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Remembering Slavery: The African Diaspora’s Triumphs and Struggles for Freedom and Equality

The United Nation’s Department of Public Information (DPI) recently held a briefing observing the International Day of Remembrance of the Victims of Slavery and the Transatlantic Slave Trade. The discussion focused on slavery’s overwhelming impact on the identity of the African diaspora and its overwhelming hindrance on the potential productivity in future decades.

Mamadou Niang, Managing and Executive Editor of Next Media.TV, opened the dialogue as the moderator, commenting on his perception of the revolting effect of slavery. Niang also commented on the rise of the Right Wing and its influence during a time of mass migration. In addition to these comments, he noted slavery still cripples society today. The current assumption states that the United States’ character has changed, which is seen in the rising troubling events.

These assumptions mirror the mass gathering of undocumented individuals in search of an opportunity to xenophobia tensions rising within the U.S. social structure. Niang expressed strong comments on black individuals dying by the bullets and at the hands of police officers. Inequality was then mentioned as a concern with more of a racial connotation rather than economic inequity.

In light of a recent empowering movement, Black Panther builds on the momentum as it is known for its moving storyline, and its creative symbolism depicts an unviolated African society. Niang reflected on what could have been of the African society if African states’ shores were not met by colonizers.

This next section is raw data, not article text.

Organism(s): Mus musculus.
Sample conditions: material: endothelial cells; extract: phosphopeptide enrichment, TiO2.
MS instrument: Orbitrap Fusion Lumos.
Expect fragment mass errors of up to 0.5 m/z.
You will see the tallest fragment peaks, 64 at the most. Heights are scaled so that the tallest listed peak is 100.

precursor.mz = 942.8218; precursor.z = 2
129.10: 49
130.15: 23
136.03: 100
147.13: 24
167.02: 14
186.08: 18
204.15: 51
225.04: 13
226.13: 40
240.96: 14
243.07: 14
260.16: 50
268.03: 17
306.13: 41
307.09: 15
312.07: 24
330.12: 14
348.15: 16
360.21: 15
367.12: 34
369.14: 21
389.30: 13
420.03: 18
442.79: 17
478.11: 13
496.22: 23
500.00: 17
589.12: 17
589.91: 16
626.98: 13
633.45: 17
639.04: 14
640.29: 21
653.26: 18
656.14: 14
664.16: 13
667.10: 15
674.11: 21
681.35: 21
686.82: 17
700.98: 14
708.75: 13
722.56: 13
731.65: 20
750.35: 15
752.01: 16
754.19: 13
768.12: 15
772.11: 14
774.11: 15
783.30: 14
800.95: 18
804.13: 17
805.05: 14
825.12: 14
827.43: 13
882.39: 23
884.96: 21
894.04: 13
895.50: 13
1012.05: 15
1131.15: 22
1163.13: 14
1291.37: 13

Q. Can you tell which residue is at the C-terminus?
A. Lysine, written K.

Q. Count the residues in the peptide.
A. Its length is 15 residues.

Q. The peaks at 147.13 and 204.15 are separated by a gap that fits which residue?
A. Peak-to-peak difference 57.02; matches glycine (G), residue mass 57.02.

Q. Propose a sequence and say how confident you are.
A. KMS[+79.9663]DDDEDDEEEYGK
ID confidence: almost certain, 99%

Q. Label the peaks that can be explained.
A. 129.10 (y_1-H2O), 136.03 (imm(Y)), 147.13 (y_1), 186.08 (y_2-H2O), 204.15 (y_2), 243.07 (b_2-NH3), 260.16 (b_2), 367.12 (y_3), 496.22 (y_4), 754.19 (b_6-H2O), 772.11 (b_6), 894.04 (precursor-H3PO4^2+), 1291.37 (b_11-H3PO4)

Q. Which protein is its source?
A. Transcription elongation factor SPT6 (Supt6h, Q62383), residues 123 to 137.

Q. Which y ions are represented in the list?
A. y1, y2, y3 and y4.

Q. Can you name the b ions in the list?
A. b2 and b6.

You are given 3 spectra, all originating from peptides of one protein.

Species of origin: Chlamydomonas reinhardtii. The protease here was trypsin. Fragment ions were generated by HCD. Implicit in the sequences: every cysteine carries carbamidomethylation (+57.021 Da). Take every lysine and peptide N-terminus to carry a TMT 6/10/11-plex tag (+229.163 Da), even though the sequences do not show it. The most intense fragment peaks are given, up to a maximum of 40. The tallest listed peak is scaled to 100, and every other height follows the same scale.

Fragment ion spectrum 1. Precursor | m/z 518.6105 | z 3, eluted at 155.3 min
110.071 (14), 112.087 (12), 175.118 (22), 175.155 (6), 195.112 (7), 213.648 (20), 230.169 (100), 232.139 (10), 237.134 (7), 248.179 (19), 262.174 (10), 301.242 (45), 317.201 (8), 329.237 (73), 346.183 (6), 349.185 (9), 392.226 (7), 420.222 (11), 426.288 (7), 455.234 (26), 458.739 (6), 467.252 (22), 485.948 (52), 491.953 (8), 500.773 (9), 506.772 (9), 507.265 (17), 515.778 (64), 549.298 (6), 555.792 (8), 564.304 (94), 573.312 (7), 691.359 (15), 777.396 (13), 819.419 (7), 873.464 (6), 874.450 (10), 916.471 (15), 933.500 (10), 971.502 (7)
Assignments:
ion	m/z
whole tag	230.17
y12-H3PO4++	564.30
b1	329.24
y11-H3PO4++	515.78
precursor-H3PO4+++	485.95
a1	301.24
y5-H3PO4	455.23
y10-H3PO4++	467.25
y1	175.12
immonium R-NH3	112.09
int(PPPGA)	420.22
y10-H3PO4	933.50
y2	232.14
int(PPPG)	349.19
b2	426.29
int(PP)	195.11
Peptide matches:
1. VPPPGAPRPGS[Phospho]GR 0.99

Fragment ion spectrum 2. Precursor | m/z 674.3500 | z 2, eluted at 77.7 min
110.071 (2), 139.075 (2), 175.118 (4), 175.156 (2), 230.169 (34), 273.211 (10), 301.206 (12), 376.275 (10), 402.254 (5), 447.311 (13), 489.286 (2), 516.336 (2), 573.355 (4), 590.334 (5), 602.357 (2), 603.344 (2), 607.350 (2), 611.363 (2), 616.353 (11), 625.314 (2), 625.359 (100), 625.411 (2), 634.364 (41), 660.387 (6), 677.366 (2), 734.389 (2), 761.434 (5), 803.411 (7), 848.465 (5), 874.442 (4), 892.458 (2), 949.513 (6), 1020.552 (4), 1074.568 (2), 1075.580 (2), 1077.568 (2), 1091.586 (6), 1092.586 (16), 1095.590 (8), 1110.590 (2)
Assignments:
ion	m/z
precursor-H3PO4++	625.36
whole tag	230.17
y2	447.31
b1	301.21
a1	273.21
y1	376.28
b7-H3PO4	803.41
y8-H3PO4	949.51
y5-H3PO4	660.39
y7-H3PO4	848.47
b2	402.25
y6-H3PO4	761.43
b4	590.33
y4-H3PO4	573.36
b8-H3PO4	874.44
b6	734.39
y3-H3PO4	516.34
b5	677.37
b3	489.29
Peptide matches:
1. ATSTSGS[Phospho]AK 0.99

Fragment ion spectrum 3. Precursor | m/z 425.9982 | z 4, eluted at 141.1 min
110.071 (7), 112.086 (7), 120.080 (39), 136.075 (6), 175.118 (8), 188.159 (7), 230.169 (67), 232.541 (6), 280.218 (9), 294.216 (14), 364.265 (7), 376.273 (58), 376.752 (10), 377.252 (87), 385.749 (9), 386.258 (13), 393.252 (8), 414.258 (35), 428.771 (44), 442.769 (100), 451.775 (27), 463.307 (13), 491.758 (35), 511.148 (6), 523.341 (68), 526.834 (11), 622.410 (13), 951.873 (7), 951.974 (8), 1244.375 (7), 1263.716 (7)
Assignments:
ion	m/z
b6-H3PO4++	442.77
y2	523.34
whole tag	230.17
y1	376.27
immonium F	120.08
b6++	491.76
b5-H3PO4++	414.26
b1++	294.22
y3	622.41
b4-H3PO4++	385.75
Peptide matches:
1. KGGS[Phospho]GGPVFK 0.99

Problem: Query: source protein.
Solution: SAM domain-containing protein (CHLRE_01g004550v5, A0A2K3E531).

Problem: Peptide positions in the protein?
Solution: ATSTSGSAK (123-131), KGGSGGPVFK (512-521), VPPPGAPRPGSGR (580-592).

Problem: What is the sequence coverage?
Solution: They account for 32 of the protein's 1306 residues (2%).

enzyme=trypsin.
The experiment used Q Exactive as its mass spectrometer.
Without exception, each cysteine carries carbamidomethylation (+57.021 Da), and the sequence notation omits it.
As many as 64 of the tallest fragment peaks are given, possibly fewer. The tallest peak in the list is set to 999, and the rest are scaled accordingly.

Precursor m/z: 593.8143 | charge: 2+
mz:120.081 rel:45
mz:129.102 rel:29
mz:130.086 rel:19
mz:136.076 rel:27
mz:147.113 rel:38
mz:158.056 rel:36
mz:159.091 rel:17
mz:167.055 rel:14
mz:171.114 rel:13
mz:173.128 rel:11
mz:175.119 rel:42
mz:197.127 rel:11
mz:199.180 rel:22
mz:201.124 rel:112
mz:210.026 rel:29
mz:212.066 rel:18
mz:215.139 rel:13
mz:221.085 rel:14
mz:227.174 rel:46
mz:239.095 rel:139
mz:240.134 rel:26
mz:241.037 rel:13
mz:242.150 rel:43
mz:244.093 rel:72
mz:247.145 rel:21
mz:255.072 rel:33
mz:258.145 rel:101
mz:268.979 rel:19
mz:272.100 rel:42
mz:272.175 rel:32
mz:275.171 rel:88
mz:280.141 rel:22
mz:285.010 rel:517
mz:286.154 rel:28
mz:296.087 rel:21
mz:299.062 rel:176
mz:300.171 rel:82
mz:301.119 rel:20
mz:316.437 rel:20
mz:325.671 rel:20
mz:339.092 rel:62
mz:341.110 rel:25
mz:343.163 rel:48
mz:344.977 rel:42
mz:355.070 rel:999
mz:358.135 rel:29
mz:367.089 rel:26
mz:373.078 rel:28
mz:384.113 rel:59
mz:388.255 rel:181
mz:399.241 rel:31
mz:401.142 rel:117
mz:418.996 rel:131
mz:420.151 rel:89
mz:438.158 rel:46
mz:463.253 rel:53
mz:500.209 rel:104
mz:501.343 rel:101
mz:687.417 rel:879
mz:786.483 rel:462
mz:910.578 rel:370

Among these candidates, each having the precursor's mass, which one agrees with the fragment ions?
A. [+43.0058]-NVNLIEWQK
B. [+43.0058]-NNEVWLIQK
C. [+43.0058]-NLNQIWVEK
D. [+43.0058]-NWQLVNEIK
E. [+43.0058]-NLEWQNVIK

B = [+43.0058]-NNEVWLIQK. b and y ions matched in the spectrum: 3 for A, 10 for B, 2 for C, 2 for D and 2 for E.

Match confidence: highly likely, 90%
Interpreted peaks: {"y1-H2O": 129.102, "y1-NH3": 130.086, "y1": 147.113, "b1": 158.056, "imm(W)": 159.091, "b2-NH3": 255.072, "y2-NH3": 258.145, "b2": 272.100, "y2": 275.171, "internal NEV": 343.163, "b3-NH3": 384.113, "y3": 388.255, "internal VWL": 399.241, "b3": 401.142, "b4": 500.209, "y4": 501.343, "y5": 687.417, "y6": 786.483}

“Yes, not enslaved, colonized. Wakanda would have not been a utopia. Black Panther is my Africa and not a myth,” said Mamadou Niang.

Ambassador Mr. Courtenay Rattray, Permanent Representative of Jamaica to the United Nations, expressed his thoughts on the scope of the transatlantic slave trade. He expressed his deep concerns about human trade and slavery and its repercussions for the legacy to come. According to researchers, the slavery demography disaster in Caribbean accounts for 4.5 million individuals. In process of exploiting these individuals, they were robbed of their identity and future. This unfortunate fate would soon result in generations of socially disfranchised communities and a poverty epidemic.

“Freedom does not fall at the feet of development,” said Ambassador Mr. Courtenay Rattray.

During his reflection, Ambassador Rattray noted five themes which depicted the scope transatlantic slave trade discussion. The five themes were legacy, culture, demography, legacy, sociological harm, and damages to the Jamaican family structure.

In regard to the sociological harm, it is simply immeasurable. In fact, Ambassador Rattray vocalized the mirroring effect it still has on the African diaspora today and the need for rehabilitation. Mental slavery is pronounced as a crippling effect of slavery which hinders the development and relationship building.  Denied the recognition of what qualifies to be categorized as part of human race, victims of the transatlantic slave trade had a shift in purpose and identity. As a result, the sociological trauma ripples throughout the Caribbean and African states. These shortcomings include skin bleaching and colorism.